Oliiki app review
Two members of the Mummykind team with kids at different ages (and a growing baby bump!) were given the opportunity to try out the Oliiki app, an app designed to aid your baby’s brain development from early pregnancy through to 2 years old.
The app itself is free to download, and then you can choose to buy one section at a time or buy all of the content at once, which works out a lot cheaper.
I have been testing the pregnancy features of the app as my son is much older than the suggested age for the toddler activities, although I have had a peek through the app at the newborn and toddler pages as well!
Overall I really like the concept of the app, it provides you with a daily activity to aid specific areas of development and explains how/why it works and a link to the scientific study.
During pregnancy it is a little harder to interact with your baby, it encourages a lot of independent activities which is fine if you bought the whole content library at once but I would feel short changed if I had paid for a single trimester at the same cost as 3 months of the more in-depth content for babies and toddlers.
The information in the app is incredibly interesting, the Oliiki team have done an amazing job compiling it all and condensing it down into bitesize chunks. If you love learning and finding out how things work this app is perfect for you. If you are more of a visual learner you might struggle with the lack of images/videos/graphics in the app.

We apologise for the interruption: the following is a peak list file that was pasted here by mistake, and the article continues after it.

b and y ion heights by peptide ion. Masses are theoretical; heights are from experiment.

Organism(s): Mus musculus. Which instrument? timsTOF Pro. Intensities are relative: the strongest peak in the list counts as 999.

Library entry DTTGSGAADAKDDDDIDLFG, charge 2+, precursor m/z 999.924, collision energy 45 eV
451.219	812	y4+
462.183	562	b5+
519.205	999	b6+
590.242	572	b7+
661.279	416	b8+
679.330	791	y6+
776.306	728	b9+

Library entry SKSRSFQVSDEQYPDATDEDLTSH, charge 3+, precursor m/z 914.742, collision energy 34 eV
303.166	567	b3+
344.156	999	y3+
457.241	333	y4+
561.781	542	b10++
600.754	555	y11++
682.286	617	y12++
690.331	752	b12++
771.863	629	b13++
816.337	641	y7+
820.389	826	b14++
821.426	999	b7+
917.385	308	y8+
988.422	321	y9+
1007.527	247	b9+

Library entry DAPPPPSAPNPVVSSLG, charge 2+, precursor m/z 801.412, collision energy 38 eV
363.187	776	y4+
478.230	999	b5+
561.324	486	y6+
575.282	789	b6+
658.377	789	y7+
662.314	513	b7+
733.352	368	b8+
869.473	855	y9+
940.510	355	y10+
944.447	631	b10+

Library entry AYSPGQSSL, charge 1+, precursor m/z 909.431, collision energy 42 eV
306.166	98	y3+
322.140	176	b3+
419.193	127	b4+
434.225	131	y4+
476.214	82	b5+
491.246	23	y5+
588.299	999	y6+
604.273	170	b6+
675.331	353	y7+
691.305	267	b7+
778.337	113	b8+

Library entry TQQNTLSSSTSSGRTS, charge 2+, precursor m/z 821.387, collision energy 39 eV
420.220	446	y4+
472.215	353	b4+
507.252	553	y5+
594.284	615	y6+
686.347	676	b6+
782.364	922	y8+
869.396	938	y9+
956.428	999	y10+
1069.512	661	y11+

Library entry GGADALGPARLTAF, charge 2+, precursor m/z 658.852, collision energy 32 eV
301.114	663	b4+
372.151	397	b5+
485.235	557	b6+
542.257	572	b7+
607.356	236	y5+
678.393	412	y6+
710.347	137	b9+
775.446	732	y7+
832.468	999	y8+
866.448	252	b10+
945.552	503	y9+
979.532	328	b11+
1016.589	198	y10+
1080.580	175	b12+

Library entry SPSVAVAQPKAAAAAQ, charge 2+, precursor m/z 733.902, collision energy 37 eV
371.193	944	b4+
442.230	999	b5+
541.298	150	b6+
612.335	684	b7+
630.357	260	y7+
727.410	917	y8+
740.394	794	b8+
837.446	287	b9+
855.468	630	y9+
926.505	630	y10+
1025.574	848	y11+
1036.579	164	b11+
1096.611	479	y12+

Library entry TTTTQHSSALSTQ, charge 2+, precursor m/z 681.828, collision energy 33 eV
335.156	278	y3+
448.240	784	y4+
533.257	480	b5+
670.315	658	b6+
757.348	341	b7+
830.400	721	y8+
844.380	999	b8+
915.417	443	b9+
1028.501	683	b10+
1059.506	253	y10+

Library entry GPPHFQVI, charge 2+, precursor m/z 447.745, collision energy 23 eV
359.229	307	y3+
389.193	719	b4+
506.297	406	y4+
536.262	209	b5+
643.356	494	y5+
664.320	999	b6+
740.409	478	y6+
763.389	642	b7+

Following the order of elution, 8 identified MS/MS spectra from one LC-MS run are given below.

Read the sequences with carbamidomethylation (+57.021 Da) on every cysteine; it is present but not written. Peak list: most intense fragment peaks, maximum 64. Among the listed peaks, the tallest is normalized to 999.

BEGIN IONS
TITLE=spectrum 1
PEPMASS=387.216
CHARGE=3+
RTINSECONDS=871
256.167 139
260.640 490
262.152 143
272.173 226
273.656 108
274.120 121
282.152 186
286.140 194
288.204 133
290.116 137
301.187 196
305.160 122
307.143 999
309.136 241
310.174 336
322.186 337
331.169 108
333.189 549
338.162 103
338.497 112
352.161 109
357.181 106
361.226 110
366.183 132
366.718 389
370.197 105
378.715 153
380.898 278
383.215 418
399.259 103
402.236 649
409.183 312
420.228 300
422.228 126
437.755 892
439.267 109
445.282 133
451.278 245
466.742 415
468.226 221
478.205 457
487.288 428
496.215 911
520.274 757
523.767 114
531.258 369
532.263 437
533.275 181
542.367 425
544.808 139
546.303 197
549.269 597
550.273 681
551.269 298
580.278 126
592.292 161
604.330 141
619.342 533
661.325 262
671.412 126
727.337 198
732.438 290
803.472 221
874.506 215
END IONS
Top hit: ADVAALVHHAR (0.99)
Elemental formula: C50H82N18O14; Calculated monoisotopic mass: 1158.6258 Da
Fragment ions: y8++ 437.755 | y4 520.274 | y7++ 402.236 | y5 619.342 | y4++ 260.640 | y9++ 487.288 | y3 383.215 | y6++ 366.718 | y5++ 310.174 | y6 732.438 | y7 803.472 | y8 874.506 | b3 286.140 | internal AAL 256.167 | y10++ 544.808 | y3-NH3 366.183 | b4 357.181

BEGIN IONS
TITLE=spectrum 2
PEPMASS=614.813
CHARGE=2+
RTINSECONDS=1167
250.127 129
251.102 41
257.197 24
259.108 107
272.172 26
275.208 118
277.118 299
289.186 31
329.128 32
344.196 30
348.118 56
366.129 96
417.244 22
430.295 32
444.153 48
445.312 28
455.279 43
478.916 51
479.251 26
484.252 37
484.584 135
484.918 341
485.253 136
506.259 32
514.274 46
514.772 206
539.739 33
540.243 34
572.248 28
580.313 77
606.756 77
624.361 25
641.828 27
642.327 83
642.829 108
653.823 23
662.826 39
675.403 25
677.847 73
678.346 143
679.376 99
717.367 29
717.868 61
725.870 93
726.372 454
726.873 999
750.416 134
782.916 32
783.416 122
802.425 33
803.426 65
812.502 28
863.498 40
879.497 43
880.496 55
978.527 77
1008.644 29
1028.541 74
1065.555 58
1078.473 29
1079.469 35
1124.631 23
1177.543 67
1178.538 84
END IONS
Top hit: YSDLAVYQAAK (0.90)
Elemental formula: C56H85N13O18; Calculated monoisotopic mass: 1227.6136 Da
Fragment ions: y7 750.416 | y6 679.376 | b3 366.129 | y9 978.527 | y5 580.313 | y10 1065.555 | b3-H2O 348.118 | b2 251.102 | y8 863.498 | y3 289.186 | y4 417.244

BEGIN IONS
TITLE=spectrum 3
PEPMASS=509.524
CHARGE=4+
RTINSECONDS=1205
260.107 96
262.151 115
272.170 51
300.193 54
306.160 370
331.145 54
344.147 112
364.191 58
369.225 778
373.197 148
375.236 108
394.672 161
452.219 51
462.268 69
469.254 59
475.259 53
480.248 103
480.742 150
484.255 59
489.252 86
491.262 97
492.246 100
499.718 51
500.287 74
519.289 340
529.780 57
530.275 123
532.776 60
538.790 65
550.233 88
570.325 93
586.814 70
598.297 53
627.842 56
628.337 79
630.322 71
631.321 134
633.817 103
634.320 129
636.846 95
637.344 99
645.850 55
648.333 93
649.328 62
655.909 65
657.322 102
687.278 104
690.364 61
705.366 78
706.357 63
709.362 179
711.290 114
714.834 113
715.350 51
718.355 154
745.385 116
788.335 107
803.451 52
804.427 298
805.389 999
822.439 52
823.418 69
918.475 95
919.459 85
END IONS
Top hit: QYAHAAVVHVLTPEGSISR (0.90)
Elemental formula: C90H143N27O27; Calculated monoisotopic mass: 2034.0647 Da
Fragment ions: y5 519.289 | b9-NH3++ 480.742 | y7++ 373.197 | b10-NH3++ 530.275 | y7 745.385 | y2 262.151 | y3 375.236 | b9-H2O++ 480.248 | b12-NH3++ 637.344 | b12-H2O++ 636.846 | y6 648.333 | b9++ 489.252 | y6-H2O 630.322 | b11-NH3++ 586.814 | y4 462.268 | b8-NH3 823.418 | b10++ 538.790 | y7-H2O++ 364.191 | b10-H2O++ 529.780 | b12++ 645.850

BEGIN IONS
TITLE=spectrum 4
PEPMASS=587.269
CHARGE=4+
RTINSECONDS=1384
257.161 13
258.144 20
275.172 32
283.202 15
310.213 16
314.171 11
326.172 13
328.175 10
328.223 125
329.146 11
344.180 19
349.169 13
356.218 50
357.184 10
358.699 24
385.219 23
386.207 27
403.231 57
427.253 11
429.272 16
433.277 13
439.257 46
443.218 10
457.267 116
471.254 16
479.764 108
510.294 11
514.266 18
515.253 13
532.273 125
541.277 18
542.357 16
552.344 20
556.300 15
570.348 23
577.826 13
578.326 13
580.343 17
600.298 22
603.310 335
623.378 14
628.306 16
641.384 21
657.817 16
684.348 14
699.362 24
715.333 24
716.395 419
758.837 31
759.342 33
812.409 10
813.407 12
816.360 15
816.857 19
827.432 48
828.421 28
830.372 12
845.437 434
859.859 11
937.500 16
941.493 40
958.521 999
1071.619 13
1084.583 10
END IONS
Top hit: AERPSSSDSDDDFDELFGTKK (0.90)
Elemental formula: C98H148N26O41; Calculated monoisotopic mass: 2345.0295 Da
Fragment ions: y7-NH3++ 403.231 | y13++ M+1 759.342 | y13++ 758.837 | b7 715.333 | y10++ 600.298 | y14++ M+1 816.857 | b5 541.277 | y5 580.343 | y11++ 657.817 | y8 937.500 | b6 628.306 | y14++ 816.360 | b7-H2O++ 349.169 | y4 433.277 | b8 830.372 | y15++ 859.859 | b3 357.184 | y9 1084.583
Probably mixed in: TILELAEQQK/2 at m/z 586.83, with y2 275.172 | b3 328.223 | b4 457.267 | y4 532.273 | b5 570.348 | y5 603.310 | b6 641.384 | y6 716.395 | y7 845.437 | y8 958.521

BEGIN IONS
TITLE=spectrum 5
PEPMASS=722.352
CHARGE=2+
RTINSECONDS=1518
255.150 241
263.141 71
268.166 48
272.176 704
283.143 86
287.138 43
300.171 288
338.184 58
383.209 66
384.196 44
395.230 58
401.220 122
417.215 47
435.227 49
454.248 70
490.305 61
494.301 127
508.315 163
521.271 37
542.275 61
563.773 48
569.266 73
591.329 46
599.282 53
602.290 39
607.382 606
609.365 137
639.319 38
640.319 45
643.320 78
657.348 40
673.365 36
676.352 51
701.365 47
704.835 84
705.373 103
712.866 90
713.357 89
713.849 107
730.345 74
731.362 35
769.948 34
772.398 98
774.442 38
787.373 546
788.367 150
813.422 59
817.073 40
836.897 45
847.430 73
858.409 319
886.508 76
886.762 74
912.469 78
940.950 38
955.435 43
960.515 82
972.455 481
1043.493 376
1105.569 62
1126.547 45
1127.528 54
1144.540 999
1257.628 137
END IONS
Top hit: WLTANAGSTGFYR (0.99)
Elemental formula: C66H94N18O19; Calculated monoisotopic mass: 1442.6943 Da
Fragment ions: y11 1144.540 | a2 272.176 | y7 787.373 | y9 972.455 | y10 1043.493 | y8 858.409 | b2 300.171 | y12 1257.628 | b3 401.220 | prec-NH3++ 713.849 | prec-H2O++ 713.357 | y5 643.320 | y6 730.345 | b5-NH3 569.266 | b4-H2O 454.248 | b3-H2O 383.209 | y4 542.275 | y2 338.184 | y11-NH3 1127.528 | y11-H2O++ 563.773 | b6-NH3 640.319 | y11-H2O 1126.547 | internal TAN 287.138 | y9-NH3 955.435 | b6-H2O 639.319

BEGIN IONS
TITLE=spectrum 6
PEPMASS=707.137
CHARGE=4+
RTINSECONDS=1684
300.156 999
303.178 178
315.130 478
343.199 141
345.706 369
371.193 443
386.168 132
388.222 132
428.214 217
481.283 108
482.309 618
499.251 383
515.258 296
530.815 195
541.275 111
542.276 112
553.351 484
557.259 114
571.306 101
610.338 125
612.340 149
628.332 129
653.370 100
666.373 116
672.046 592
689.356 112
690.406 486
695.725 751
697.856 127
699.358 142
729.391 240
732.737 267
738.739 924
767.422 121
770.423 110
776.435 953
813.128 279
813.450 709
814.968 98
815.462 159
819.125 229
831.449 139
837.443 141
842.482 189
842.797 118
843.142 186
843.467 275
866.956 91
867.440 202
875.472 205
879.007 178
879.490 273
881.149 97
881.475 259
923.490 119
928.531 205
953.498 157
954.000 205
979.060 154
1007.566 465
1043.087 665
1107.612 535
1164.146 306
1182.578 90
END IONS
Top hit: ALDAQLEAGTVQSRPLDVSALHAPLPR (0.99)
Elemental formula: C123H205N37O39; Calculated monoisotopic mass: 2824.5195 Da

My daughter is coming up on fifteen months old, so we’re testing out the toddler activities.
So far we’ve enjoyed using the app as a family. The app offers one activity per day on the homepage, but you are also able to access all activities by age or by subject using the menus at the bottom of the screen. There are some activities for her age that I never would have thought to encourage her to do (such as walking in jelly – big clean up needed!), but my monkey has thoroughly enjoyed them. There are some recommended activities that we’ve been doing long before using Oliiki, but I suppose that is more down to a child’s individual development, and at what stage you started using the app. At the end of completing the activity, a graph appears to show the relevance of the activity to the brain learning areas. This is really interesting, and you can see your child’s overall progress in the user profile area (however, if you’re like us and didn’t start using it until later in your child’s life, the progress won’t be 100% unless you go through and ‘complete’ all the activities for previous months, which is tedious).
The one thing I would say about this app is that if you’re not a big fan of reading, this may not be the app for you. I love to read, and I find the ‘Science and Research’ section fascinating, especially the ‘find out more’ section, which links to a larger article for further reading. You’d still be able to use the app well if you’re not a fan of this kind of thing, but I feel it would be better suited to parents who want to understand the scientific reasoning behind the activities they are doing with their children.
Overall the Mummykind girls loved this app and were thrilled to review it! Have you used the Oliiki app before? Let us know what you thought in the comments!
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